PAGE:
4. Industry induction: Geoscience and GIS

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Now that you are familiar with the project you will be working on, let’s get you up to speed with the relevant background! In this industry induction module, we’ll take you through the core concepts of Geoscience, Geographic Information System (GIS), and Drone Surveying. Understanding these is the key to moving on to practical tasks.


We begin our induction with the broadest, most general concept you will need to be familiar with - geoscience. Simply put, geoscience studies everything to do with the earth, such as composition of soil, minerals, rocks, and fossils, raw resources we use, land formation, oceans and freshwater, weather, the atmosphere, natural hazards, and so much more. 

Geoscience doesn’t just help us build knowledge about the world around us, but offers valuable insights into the safe and non-intrusive ways to live in it. For instance, in collaboration with environmental scientists, geoscientists work towards preserving and cleaning up the natural environment and creating solutions for minimising our footprint. Similarly, alongside sociologists and anthropologists, geoscientists are contributing to urban planning, by developing safe, accessible, and livable environments for everyone to enjoy.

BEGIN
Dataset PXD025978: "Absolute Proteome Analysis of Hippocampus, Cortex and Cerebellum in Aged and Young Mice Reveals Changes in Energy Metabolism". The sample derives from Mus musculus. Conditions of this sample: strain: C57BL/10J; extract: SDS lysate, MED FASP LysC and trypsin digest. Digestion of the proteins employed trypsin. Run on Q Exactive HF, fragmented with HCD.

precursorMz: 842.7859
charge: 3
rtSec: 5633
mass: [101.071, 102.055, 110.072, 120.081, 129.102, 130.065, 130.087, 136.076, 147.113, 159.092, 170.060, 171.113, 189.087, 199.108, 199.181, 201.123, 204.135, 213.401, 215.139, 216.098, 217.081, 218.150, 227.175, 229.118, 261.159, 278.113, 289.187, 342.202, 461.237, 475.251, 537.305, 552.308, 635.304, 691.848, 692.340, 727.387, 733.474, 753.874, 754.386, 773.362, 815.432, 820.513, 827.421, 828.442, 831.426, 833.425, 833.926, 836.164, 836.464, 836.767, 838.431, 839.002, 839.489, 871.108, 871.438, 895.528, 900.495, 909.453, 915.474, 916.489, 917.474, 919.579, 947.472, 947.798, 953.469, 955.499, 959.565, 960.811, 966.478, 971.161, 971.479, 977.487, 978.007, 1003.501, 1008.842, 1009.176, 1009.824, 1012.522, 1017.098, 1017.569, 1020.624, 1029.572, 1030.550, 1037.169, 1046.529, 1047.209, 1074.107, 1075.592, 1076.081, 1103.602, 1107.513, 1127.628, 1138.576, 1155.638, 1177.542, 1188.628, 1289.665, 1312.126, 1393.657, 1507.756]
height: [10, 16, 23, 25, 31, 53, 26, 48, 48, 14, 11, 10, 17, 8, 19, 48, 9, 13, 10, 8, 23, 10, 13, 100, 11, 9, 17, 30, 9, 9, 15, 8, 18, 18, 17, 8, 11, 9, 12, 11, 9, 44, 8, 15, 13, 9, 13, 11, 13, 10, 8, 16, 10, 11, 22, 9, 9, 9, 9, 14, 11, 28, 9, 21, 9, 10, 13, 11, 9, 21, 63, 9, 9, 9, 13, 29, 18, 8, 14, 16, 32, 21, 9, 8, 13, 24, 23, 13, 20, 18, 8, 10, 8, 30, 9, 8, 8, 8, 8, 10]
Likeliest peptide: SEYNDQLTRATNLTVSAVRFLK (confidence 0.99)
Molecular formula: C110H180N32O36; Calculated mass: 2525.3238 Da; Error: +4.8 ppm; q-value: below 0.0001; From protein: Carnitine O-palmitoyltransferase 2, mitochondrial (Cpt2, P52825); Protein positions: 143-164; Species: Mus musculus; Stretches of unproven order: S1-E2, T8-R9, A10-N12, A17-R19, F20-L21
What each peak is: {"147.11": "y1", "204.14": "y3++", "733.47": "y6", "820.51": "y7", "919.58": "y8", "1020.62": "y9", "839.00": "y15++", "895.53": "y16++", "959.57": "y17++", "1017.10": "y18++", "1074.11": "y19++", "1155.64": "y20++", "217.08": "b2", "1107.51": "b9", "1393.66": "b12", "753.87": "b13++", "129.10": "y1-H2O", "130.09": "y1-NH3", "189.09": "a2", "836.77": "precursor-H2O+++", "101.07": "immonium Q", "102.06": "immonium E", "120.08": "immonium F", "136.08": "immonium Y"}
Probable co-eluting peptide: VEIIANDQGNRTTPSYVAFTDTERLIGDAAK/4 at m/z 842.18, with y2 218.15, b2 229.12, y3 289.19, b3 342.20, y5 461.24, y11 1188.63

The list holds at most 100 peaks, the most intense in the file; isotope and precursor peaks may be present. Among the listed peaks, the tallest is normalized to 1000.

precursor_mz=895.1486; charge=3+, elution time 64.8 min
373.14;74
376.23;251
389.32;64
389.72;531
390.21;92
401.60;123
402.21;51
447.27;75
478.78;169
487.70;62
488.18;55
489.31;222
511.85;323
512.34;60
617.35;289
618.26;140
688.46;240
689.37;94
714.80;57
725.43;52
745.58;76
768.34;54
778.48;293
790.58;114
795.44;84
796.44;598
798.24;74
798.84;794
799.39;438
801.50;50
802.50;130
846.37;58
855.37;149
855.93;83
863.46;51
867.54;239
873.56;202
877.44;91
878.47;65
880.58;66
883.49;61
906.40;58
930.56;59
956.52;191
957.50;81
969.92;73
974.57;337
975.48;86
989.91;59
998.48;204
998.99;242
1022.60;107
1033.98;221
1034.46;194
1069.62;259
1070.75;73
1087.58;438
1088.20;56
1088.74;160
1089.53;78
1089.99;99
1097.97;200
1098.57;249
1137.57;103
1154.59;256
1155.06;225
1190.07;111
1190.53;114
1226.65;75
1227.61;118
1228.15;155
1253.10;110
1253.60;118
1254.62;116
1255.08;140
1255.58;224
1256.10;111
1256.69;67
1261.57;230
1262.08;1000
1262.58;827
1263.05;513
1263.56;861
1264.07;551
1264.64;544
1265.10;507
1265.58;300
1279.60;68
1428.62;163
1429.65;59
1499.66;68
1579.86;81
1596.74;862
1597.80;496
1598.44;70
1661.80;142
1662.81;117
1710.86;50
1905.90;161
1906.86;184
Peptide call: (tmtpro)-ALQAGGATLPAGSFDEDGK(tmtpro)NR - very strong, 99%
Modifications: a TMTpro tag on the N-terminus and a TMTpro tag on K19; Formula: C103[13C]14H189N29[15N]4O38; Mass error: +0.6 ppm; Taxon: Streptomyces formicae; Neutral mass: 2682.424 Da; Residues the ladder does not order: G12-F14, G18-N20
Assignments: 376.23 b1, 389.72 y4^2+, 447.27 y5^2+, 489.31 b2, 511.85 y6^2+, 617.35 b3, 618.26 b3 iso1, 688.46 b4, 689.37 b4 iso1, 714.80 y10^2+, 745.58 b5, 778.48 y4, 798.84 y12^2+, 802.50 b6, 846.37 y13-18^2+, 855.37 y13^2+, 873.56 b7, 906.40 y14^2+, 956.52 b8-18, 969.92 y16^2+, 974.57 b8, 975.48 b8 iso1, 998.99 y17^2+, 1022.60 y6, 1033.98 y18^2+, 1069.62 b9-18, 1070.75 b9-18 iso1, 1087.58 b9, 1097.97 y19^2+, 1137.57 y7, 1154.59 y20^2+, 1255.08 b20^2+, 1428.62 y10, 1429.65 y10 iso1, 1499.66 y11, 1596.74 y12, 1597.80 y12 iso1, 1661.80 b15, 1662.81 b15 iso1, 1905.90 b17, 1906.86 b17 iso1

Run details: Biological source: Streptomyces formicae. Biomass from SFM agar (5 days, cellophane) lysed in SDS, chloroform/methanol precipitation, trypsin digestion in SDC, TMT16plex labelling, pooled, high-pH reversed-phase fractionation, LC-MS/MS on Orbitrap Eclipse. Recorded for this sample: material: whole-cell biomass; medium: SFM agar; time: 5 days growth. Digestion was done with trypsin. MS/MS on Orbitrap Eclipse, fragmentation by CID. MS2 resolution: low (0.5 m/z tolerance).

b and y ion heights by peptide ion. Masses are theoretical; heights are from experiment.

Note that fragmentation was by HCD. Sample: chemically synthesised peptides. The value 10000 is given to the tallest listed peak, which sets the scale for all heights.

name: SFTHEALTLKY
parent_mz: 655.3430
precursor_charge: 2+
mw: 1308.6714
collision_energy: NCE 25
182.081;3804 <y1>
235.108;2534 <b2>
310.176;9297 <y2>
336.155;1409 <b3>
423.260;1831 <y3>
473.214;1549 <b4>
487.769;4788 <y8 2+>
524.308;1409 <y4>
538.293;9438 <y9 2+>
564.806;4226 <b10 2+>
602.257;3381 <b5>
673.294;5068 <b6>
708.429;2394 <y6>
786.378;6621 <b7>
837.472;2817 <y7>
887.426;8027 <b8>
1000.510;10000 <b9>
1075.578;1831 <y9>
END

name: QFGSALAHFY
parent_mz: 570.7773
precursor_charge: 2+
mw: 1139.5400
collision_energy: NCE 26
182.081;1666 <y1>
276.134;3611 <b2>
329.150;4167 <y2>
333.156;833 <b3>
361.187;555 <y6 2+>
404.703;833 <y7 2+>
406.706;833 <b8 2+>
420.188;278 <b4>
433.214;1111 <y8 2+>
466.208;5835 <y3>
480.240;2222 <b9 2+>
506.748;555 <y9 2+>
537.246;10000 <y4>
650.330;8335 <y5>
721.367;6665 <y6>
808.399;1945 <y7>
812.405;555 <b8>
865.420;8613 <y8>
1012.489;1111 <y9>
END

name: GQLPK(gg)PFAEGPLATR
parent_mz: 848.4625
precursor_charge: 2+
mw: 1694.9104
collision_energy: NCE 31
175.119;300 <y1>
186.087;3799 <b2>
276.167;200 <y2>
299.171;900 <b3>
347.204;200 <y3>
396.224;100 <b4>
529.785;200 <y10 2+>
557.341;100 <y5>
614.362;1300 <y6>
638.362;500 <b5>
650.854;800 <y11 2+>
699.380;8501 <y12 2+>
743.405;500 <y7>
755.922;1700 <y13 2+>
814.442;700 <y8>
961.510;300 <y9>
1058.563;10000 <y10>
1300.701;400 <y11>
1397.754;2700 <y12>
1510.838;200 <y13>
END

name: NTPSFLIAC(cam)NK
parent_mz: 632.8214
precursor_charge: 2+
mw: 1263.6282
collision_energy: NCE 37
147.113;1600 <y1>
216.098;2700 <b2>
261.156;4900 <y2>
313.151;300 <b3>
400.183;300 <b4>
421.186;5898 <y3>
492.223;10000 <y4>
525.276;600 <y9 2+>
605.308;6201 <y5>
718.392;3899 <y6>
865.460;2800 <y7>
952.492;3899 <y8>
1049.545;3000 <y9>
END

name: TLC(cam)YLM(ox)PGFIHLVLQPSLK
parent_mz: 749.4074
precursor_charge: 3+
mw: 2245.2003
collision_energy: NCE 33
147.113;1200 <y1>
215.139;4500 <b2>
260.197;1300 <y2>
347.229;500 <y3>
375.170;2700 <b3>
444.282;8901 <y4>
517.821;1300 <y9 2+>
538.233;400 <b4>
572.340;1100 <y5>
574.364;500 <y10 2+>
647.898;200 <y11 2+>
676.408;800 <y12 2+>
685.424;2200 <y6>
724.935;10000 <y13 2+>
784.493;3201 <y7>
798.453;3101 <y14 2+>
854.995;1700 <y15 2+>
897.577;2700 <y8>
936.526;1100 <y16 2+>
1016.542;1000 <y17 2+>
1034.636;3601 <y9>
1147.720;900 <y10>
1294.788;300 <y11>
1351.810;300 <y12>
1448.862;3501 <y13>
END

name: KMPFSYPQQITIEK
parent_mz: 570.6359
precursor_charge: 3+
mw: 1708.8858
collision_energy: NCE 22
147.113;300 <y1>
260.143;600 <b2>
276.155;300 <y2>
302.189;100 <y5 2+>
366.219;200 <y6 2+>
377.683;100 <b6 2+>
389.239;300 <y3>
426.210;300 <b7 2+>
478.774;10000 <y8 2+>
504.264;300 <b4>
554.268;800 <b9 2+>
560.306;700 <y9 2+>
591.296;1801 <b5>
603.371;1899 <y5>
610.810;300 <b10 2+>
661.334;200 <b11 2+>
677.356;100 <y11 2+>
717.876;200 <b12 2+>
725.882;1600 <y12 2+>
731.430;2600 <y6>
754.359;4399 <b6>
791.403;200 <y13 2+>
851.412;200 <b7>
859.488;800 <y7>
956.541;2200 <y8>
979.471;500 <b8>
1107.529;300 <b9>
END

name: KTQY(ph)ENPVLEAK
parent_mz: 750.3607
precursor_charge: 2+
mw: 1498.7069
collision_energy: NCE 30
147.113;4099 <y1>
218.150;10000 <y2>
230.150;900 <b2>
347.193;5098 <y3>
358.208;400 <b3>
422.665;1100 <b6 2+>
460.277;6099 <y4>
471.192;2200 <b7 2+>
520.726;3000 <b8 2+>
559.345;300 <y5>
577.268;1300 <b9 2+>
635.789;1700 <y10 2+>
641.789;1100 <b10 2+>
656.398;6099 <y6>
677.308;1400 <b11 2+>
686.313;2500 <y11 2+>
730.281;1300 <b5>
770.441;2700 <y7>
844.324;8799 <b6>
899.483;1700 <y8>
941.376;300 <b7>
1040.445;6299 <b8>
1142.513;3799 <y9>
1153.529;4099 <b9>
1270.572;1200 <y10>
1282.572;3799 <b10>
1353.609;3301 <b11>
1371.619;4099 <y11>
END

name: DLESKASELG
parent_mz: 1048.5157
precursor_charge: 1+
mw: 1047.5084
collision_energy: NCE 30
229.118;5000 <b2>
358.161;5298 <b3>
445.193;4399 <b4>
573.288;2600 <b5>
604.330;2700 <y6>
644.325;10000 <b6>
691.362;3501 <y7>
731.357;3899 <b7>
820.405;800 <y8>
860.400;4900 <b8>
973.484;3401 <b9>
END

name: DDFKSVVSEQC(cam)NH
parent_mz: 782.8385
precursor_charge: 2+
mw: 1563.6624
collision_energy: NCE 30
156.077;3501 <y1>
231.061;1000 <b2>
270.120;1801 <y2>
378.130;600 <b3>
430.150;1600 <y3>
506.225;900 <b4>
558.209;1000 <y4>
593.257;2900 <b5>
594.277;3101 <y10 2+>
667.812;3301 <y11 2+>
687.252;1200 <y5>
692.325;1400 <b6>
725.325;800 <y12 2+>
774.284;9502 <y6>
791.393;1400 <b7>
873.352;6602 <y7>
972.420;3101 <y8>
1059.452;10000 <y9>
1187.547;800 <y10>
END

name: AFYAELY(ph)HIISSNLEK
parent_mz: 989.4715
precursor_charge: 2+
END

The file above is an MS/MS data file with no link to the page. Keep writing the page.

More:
Geographic Information System (GIS)

GIS represents one of the practical applications of geoscience. It makes use of geographic, spatial, and other types of data and presents their relationships in the form of visual patterns. GIS technologies are designed to improve problem solving and decision making of the people who use them. This map, for example, shows traffic congestion in and around Brisbane, informing the drivers of the best routes to take and the ones to avoid.

The Bureau of Meteorology radar imagery offers insights into wind and rainfall trends, allowing for prompt and accurate public messaging in case of severe weather conditions.

These two examples are excellent for illustrating how GIS framework works:

  1. It draws on available traffic and weather data 
  2. It processes this information in relation to a particular location (i.e., Brisbane area)
  3. It visualises these relationships by superimposing traffic and weather imagery on to a map for easy interpretation

Think of this process as a continuous loop. As both traffic and weather change, GIS keeps updating its data analysis and visualisation in real time.

But what does this have to do with drones? Moving on to that in a sec...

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